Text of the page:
[end of entry]
So there it is. I find these passages resonate deeply with what Alenka Zupancic has to say on ‘bio-morality’ in her book Odd One In: On Comedy, although there is nothing particularly amusing about the paranoia and insecurity emanating from a state department that supposedly attends to social security. Even this term is passée now, the ‘Department for Work and Pensions’ instead de-emphasising the collective nature of the fabric of social cohesion and interdependency in favour of highlighting a depoliticised, individualised labour and the personalised ‘account’ it generates. Zupancic’s claim is that bio-morality fixates or anchors the moralising of the Other in a sort of biological vision of the individual, which she sees as a new from of racism or at least biologist ‘racization’ of individuals. I’m not married to the idea of ‘racization’ which she elaborates, especially since it risks conflating and possibly diffusing existing institutional racism in an over-generalised and impressionist picture, and so I would prefer to see the bio-morality she describes as a kind of ‘moralising biologism’. However, when taken together what Zupancic and Lazzarato describe—as something at work in contemporary political ideology and at large in the media—goes some way to accounting for the attitude and behaviour of some government employees, such as the Jobcentre adviser who angrily insisted that a ‘disgusting’ mother leave the premises merely because she was breastfeeding her infant. Rather than being indignantly infuriated with this story, I can only confirm it as being the tip of the iceberg as far as Jobcentre advisers go. When out of work and signing on myself, I’ve overheard small groups of advisers grouped round a screen in their little cubicles eagerly discussing ways in which such-and-such an ‘unworthy’ claimant can be penalised, including advice to one another on how to exploit loopholes in the wording of official policies.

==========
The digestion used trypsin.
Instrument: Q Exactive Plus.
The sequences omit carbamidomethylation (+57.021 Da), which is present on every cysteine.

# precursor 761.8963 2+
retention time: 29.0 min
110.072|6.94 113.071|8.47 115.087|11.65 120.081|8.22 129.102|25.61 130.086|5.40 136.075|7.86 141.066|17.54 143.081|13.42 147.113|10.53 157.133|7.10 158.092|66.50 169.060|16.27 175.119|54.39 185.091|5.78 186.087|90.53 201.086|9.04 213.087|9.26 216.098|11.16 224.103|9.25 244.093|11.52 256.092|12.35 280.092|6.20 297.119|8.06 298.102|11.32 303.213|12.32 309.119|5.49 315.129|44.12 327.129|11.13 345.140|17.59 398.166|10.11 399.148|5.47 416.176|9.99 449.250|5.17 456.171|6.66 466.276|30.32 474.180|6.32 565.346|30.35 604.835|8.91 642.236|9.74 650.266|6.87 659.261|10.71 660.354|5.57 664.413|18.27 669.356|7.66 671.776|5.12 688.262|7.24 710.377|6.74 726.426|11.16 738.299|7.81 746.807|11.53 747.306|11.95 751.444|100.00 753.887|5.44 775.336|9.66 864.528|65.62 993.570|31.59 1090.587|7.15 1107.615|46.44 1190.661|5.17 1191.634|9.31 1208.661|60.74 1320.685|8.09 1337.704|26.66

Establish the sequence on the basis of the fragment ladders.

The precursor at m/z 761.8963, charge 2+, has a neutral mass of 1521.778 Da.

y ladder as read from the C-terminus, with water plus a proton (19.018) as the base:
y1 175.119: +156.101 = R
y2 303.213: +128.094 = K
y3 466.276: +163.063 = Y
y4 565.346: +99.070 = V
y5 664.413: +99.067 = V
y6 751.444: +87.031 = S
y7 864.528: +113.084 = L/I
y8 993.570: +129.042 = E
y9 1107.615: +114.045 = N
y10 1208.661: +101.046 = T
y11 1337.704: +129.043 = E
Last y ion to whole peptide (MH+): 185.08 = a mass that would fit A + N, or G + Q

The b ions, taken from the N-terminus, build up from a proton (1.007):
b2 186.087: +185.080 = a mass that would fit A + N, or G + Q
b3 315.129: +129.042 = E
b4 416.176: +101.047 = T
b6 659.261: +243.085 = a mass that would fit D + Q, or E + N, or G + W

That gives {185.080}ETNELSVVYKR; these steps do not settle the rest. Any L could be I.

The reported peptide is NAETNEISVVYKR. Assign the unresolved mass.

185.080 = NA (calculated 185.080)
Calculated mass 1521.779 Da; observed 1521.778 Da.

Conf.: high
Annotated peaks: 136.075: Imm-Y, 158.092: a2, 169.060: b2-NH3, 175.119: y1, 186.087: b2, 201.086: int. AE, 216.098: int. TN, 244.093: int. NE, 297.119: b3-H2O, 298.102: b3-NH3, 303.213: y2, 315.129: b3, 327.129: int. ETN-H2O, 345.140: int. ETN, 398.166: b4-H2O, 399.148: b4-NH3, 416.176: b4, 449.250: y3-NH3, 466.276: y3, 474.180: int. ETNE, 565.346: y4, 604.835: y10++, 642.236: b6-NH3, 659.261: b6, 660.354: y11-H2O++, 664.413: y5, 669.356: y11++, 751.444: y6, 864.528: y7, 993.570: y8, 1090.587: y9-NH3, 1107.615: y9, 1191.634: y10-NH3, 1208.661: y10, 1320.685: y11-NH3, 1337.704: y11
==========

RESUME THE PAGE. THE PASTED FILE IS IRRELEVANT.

One doesn’t need ‘conspiracy theories’ or visions of master puppeteers pulling the strings to see how this affective environment works, or how an otherwise probably quite rational person devolves into a cynical Othello tragically suspicious and jealous of even those who possess much less. It’s tempting to simplistically summarise the problem as one of ‘projection’, whereby those in the grip of neoliberal ideology’s valorization of competitiveness as the principle of markets disown their own introjects and characteristics (success through ‘gaming’ behaviour, venality, the performance of ‘reputable’ lies as a way of life) and unable to accept the unbearable sense of inauthenticy that confronting them would unleash, project precisely these characteristics upon an intrinsically unknowable Other.